The Abu Dhabi-based airline had a 24% in the now-bankrupt Jet Airways, which has been on the brink of collapse much throughout 2019. For Etihad, the final result of the Jet Airways crisis was that it has an abundance of slots in India – reports by Bloomberg indicate that the number of slots currently held by Etihad is 100.
And the plan to make use of those slots is to establish a new low-cost carrier that will focus on flights between India and Abu Dhabi, with Air Arabia dedicating the most crucial resource to the project – around 70 aircraft out of more than 100 jets the low-cost carrier plans to order. A decision on what type of aircraft to order is set to be announced by January 2020, reports Reuters.
Establishing a new airline can pose a risk for Etihad, which already is in dire straits financially. Yet it is mitigating some of the risks – Etihad has a partner Air Arabia and the LCC will be based in Abu Dhabi, instead of India, where foreign ownership laws prevent non-Indian entities from owning more than 50% of airline shares.
In addition, launching a low-cost carrier dedicated to serve the Indian market makes a lot of sense – despite rapid growth, full-service carriers in India are struggling, including the national flag carrier, Air India. One foreign investment example, which is also running at a loss, is Vistara – a joint venture between Singapore Airlines (SIA1) (SINGY) (49% stake) and Tata Sons (51% stake) so far has not been profitable, with the latest results in FY2019.
But a low-cost carrier still requires a hefty sum of investment, as shown by AirAsia India, a joint venture between AirAsia Berhad (49% stake) and Tata Sons (51% stake). Despite rapid growth as passenger numbers jumped up by 54% in 2018 compared to 2017 (6.8 and 4.4 million, respectively), the airline is still running at a loss – $87 million (INR6.19 billion) read the last line in the airline’s FY2018 financial report. AirAsia India is yet to achieve a profitable year.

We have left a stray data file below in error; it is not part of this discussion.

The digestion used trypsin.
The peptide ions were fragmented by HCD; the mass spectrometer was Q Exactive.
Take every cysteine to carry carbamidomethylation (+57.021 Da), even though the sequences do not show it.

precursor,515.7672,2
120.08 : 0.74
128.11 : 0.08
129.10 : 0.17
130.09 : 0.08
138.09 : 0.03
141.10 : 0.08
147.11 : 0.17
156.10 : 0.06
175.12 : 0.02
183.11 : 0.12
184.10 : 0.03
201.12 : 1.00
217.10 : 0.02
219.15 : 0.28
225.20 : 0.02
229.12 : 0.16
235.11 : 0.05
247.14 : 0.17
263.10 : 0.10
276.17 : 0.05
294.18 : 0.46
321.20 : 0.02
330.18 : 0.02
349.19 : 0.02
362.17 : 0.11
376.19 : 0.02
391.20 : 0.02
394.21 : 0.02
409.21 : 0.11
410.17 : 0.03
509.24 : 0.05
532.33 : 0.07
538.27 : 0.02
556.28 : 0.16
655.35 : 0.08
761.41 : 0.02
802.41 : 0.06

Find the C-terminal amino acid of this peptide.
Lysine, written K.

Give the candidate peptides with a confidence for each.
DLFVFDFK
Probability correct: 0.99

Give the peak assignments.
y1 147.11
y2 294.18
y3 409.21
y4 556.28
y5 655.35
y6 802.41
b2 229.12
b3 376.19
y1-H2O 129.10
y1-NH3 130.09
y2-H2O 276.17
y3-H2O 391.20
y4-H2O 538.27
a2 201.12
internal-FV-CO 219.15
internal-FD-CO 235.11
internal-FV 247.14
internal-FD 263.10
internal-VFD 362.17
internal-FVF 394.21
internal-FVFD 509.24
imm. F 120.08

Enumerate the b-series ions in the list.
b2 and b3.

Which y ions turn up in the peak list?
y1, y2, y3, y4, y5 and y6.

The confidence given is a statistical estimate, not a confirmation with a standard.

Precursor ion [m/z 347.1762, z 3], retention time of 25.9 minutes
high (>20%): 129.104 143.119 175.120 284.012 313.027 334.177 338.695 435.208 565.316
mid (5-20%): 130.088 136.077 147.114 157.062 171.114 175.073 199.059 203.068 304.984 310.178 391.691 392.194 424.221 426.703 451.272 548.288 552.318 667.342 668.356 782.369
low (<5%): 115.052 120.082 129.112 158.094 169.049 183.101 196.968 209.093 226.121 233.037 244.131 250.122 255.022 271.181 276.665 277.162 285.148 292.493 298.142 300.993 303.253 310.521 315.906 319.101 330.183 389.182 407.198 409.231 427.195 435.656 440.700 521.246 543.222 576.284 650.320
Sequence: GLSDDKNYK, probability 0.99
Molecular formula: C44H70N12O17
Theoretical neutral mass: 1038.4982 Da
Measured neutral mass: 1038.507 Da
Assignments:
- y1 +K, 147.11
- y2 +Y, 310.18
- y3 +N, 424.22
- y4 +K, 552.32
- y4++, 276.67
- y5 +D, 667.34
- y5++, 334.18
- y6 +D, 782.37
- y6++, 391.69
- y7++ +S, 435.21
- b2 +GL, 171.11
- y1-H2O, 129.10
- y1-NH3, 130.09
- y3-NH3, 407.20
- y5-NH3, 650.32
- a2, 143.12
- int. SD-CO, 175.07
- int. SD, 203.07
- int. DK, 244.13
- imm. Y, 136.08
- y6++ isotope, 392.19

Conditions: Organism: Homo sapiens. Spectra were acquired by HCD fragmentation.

This might point to the fact why Qatar Airways aims to establish a partnership with IndiGo, instead of launching their own airline.
Qatar Airways to announce partnership with IndiGo
The Qatari flag carrier plans to announce a codeshare partnership with the Indian low-cost carrier on November 7, 2019, reports Bloomberg.
“It is not something about buying a stake, it’s commercial,” Chief Executive Officer of Qatar Airways, Akbar Al Baker, has reportedly noted. But the airline was interested in a stake at IndiGo for a long time now. Reports in 2015 indicated that Qatar Airways was looking to invest in SpiceJet, another Indian low-cost carrier. The Doha-based airline denied the rumors by claiming that “Qatar Airways confirms that the only airline it is interested in is the Indian carrier Indigo”.
Interest in IndiGo never dwindled. When Al Baker confirmed that it will not establish an Indian domestic airline in September 2018 due to confusing ownership laws, he once again reiterated that Qatar Airways would be interested in acquiring a stake in the Indian carrier, as IndiGo “is efficiently run, it is the largest domestic airline in India,” said Al Baker, “other than them, I’m not really interested,” he added.